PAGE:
James H. Brusuelas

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In the late nineteenth century, two excavators from the University of Oxford uncovered a vast trove of naturally deteriorated papyri, numbering over 500,000 fragments, from the city of Oxyrhynchus. With varying levels and forms of deterioration, the identification of a papyrus fragment can become a repetitive, long, and exhausting process for a professional(More)
Papyrologists analyze, transcribe, and edit papyrus fragments in order to enrich modern lives by better understanding the linguistics, culture, and literature of the ancient world. One of their common tasks is to match an unknown fragment to a known manuscript. This is especially challenging when the fragments are damaged and contain only limited(More)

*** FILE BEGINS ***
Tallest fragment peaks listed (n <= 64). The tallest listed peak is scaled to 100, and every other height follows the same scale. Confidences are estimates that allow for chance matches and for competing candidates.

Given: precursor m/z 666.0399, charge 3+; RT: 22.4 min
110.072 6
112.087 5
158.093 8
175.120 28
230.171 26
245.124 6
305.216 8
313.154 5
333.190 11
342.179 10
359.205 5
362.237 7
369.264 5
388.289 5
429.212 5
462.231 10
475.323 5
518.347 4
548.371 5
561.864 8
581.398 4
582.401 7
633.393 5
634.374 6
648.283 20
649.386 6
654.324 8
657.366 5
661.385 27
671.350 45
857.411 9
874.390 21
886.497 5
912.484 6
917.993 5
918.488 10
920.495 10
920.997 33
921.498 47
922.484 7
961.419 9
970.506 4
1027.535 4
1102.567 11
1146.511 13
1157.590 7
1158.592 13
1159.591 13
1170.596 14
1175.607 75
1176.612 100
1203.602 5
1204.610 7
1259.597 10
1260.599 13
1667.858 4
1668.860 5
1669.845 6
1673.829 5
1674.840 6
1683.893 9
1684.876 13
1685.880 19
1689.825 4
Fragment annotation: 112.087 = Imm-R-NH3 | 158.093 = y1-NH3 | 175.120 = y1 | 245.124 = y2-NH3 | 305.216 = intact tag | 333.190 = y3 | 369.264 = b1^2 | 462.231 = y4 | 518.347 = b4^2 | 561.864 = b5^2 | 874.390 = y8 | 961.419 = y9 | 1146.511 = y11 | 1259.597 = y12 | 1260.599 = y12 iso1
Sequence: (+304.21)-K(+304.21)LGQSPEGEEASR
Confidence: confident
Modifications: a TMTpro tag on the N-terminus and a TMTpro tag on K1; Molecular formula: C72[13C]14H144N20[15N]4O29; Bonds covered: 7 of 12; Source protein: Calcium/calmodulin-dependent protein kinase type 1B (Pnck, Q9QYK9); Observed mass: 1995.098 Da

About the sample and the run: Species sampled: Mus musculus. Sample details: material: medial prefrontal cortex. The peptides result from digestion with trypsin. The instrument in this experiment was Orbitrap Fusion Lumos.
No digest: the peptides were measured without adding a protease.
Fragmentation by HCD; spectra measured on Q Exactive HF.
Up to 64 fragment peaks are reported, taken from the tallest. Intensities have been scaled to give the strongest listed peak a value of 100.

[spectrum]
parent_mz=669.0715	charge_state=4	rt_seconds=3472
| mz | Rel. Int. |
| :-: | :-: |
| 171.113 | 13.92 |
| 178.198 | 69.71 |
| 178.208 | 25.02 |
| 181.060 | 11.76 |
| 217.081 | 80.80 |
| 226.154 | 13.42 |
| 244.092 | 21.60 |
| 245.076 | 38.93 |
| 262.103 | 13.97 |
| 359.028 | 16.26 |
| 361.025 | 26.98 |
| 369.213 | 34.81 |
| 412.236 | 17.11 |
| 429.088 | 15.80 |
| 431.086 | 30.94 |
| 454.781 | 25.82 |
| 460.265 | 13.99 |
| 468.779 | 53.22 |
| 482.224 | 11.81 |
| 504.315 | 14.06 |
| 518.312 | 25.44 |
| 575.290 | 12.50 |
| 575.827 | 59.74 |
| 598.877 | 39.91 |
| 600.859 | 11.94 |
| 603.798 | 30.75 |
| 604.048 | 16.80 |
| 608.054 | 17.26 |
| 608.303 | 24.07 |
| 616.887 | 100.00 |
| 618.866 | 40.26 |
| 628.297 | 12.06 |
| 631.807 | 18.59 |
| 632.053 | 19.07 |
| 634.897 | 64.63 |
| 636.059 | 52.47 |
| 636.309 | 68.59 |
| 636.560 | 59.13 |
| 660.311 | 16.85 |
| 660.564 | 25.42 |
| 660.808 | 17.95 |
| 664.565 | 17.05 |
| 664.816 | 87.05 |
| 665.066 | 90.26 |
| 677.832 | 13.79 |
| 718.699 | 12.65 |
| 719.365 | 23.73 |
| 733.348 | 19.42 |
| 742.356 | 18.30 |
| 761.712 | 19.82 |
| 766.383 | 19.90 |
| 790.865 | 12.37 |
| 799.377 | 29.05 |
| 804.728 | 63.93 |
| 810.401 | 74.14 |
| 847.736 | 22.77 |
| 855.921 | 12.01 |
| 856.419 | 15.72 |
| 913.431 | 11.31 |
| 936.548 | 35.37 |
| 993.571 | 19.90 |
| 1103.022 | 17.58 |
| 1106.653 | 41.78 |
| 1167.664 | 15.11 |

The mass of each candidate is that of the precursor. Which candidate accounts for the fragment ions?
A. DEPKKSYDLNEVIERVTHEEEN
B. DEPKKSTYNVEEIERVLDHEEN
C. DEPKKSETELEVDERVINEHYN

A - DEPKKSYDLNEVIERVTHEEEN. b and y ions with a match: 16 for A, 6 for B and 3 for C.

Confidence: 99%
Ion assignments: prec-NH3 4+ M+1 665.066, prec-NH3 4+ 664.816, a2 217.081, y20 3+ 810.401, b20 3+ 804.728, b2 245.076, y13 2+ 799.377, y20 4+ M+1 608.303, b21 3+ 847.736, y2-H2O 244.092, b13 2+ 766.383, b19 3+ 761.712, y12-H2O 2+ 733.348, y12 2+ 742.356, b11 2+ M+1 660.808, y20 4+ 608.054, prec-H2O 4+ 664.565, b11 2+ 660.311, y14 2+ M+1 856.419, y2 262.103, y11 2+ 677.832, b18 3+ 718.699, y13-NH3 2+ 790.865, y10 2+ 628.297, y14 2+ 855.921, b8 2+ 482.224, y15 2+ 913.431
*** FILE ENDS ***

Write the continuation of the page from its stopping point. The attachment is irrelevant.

Scholars working on vast archives of ancient fragmentary manuscripts have long faced the problem of managing and intuitively interfacing the exponential growth of data as fragments are re-edited over time. Multiple readings, multiple versions, and the reality of a multi-text are concepts not well-suited to the physical codex. Current digital archives and(More)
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